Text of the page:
It’s an interesting time to be a blueliner in the Calgary Flames organization.
As expected, it doesn’t sound like veteran Ladislav Smid will be cleared for the beginning of the season – as he’s reportedly to miss all of the pre-season games. And as of a couple of days ago, T.J. Brodie had a broken bone in his right hand. So the Flames, who looked to be beginning the season with seven veteran defenders, might have as many as two jobs open for applications during training camp.
Let’s take a look at the contenders for the open spots.
The five gentlemen who are definitely on the NHL roster to begin the season, so let’s not waste time chatting about them: Mark Giordano, Dougie Hamilton, Dennis Wideman, Kris Russell and Deryk Engelland.
For those keeping track, that’s two left shots and three right shots.
Nakadal’s a Czech veteran, already 27 years old. He’s a right shot, and if you want a stay-at-home body who won’t embarrass you out there, Nakladal is your man. In the game in Calgary against the Oilers, once he got used to the pace, he was routinely “glass and out.” The downside with him is that he’s yet another right-handed shot, but he doesn’t look out of place compared to the NHL regulars, and he doesn’t require waivers this year – so he can be tried out early in the season at the NHL and then returned to the AHL without any risk.
Wilson is 28, and more of an offensive presence than Nakladal. He’s not quite Brodie-esque in terms of his skills, but he’s closer to Brodie than Nakladal is. Wilson would require an NHL contract – which would take away a bit of Calgary’s contractual wiggle room later on – but he’s also a free asset and a guy that you can use for a couple weeks and then not feel too bad about (a) burying in the AHL or (b) losing on waivers. If the coaching staff isn’t sure about their third pairing, Wilson is also a player that you don’t mind parking in the press box. He’s 28. He is what he’s going to be at this point.
The pros for Wotherspoon: he’s young, he’s a left shot, and he’s a pretty solid stay-at-home defender. His offensive game is limited, but a bit underrated – he’s got a decent shot and a good first pass, but he’s not as established as an offensive player as Wilson is, for instance. The cons? He needs to play a bunch to develop, and he may be better served staying in the AHL for a bit. He got a lot of press box time last season – they played Corey Potter over him. If they’re sending him to the NHL “to learn,” it has to be on the ice or else there’s no point.
On one hand, Kylington’s draft stock reportedly took a bit of a kicking because he freelanced too much and had trouble playing within a system. On the other hand: this kid is really, really good. He’s a lefty. He’s probably gonna play pro this season. And he has to play 10 games before his entry-level deal starts to run. So, perhaps the Flames test him out in the NHL for a bit, and then either send him down to Stockton (or even to Brandon). He’s arguably the most Brodie-like player the team has – in terms of his impressive skating prowess – so why not give him a sniff of the NHL for a couple weeks to see what they have in him?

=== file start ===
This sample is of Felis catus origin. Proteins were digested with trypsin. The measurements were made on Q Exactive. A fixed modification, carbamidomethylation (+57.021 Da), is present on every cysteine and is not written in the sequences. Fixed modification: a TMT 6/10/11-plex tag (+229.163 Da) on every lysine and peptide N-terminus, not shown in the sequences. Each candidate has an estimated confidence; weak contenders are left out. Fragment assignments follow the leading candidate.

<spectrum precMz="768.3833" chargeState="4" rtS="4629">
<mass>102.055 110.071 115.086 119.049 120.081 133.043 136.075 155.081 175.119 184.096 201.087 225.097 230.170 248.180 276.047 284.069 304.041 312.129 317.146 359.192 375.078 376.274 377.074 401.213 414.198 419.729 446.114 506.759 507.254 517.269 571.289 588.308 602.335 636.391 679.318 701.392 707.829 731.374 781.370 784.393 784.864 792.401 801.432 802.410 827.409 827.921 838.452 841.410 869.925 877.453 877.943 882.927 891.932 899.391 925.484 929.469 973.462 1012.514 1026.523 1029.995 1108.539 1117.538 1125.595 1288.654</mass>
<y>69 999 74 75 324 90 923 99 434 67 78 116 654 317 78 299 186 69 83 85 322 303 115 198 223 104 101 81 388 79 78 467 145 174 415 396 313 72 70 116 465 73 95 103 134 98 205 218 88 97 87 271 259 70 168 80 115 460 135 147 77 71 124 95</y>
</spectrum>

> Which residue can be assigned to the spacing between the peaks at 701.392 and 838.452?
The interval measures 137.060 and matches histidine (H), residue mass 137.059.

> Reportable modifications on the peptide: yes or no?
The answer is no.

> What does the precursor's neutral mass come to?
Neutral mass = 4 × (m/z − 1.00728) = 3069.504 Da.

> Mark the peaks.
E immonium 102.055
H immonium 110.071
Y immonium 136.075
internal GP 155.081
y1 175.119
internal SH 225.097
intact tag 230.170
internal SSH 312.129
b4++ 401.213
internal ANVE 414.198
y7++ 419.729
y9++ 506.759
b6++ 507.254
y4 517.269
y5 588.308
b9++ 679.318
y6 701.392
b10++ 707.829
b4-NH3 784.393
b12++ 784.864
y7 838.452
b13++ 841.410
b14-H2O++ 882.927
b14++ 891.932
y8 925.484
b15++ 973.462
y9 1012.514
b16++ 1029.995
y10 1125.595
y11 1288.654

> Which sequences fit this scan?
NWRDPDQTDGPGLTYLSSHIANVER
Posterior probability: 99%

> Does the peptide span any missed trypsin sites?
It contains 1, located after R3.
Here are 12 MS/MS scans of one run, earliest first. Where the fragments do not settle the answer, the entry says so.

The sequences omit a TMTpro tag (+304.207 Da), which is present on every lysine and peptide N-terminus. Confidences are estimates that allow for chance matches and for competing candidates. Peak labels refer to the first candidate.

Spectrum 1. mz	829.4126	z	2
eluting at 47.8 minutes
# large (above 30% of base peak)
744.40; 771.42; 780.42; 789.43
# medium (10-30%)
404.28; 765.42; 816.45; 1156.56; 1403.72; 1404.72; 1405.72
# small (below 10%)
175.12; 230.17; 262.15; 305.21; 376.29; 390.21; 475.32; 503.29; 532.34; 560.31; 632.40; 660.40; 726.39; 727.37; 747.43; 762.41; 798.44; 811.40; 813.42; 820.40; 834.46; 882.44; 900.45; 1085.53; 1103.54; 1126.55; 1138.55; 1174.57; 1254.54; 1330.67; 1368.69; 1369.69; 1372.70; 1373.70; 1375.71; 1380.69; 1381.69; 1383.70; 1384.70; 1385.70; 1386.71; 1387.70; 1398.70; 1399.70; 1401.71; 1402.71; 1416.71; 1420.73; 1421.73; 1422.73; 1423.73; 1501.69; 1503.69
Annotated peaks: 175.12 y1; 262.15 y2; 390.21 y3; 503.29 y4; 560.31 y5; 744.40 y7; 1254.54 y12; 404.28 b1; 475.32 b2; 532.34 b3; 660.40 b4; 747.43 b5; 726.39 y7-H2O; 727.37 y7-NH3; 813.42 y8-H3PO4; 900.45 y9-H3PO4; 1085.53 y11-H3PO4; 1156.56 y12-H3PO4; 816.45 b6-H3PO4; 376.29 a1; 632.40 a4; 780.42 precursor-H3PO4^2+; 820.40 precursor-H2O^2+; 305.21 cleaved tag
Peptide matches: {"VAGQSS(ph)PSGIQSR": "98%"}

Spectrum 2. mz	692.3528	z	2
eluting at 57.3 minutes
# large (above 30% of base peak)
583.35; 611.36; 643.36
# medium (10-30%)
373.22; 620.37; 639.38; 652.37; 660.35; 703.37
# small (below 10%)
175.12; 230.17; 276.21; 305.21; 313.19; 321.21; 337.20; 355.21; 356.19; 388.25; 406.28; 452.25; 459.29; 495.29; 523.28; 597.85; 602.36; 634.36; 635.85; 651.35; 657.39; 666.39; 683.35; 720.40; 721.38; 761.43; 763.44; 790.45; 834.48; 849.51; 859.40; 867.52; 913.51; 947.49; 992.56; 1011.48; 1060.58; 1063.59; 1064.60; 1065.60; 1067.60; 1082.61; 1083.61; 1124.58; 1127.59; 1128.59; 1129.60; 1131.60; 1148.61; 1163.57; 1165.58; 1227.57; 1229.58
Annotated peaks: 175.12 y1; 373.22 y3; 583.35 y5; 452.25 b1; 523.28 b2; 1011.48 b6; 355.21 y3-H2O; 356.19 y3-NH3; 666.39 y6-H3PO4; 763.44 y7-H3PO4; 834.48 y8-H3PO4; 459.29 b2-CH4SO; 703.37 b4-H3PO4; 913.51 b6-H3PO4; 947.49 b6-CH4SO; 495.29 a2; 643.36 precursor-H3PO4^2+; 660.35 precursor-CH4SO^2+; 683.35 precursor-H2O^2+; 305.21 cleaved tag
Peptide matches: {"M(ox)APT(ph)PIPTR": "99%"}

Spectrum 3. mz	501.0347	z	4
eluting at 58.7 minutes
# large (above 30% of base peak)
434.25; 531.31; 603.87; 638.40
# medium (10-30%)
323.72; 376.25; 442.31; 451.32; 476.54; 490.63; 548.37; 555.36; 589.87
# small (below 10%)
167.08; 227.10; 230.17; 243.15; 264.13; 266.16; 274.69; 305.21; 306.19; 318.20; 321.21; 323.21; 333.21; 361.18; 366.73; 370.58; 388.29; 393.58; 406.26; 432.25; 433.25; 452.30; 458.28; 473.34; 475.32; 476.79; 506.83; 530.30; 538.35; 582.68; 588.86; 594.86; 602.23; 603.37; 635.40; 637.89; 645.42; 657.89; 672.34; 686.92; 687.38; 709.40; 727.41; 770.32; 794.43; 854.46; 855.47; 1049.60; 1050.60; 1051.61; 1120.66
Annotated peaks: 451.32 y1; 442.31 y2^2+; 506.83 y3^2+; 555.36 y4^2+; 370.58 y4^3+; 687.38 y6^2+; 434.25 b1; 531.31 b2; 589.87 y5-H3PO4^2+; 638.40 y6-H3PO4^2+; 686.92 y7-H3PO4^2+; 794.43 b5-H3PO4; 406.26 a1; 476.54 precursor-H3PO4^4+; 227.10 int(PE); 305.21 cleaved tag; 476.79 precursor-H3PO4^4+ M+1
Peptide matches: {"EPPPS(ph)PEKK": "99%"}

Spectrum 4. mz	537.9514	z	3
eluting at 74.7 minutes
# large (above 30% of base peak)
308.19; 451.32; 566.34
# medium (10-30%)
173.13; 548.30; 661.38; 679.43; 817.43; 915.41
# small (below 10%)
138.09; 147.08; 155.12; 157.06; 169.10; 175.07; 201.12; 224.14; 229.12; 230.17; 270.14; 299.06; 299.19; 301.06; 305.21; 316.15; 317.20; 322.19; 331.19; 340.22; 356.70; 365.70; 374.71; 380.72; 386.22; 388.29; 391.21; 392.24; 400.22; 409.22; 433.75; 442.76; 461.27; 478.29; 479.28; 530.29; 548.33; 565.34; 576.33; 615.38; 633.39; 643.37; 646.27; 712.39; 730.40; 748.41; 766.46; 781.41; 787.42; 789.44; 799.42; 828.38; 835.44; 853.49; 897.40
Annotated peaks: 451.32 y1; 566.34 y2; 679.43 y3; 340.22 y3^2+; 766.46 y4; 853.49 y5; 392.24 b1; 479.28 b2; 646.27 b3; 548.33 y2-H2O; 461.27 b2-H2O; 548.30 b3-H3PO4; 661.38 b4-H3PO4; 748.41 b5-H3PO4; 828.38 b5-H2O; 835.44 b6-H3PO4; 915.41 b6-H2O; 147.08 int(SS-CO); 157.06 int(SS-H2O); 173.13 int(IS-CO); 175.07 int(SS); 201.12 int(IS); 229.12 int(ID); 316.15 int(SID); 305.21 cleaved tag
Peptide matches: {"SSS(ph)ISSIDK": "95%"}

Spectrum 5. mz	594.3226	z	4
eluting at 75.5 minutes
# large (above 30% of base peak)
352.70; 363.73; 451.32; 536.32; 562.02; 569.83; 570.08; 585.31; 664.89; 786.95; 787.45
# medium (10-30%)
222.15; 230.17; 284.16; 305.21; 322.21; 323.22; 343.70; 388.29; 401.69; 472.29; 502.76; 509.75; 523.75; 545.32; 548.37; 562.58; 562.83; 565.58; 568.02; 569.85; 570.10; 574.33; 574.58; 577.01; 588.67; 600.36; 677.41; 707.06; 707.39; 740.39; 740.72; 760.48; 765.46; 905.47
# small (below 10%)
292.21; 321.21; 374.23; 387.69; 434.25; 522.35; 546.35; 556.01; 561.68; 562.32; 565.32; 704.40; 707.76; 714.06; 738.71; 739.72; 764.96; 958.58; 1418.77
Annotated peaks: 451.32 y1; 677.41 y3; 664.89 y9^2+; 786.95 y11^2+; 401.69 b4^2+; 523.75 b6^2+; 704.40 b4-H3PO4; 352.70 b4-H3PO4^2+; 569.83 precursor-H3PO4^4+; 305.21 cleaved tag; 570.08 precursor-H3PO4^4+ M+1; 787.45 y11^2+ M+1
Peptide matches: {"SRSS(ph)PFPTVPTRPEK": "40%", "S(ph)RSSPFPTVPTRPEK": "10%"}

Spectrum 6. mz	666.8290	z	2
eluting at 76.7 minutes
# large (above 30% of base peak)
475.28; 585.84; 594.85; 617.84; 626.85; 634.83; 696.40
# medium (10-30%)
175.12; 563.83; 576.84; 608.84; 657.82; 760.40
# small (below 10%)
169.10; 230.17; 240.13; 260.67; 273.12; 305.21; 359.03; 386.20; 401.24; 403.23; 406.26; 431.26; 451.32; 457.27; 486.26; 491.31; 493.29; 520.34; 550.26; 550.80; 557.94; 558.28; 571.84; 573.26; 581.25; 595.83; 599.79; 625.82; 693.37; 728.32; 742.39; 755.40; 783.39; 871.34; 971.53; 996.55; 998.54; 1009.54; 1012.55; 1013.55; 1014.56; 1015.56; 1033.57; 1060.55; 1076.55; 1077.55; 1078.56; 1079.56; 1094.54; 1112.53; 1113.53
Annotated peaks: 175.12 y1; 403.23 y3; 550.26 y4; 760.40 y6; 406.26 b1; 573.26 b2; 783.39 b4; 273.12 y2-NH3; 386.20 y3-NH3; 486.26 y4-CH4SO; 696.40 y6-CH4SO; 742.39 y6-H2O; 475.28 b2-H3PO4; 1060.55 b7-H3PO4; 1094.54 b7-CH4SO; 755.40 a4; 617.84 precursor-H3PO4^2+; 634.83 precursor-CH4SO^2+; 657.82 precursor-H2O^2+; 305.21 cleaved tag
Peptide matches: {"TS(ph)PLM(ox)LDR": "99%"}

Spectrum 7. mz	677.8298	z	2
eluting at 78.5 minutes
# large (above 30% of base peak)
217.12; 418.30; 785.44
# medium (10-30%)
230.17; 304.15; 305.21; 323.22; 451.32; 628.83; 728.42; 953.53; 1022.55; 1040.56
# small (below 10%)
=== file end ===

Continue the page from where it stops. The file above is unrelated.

Remember everything I just said about Kylington? Repeat it, but take out the part about freelancing. Andersson is a really smart, really good hockey player. He’s definitely heading back to the OHL. Is there any harm, if they think he’s close, to giving him a few games in the NHL before sending him back to Barrie? The negatives on Andersson are he’s not quite as good a skater as Brodie and he’s right-handed.
Kulak’s another left-handed, puck-moving defender. He’s a poor-man’s Brodie, which isn’t meant as an insult. If you want a young guy to get a shot, but you’re worried that trying Kylington out in the NHL off the hop might spoil him – you’re rewarding an 18-year-old kid for development work he hasn’t put in yet, basically – why not Kulak? Kulak was one of the organization’s developmental success stories last year, and worked his way from the ECHL’s Colorado Eagles all the way to the NHL (albeit for a single game).
I don’t see Patrick Sieloff, Kenney Morrison or Keegan Kanzig standing much of a chance of getting either spot right now. For all three, it’s a sample size issue: I haven’t seen enough success out of them at the lower levels to have confidence in throwing them into the NHL right now. (And I don’t see Aaron Johnson or Douglas Murray progressing past their try-out deals.)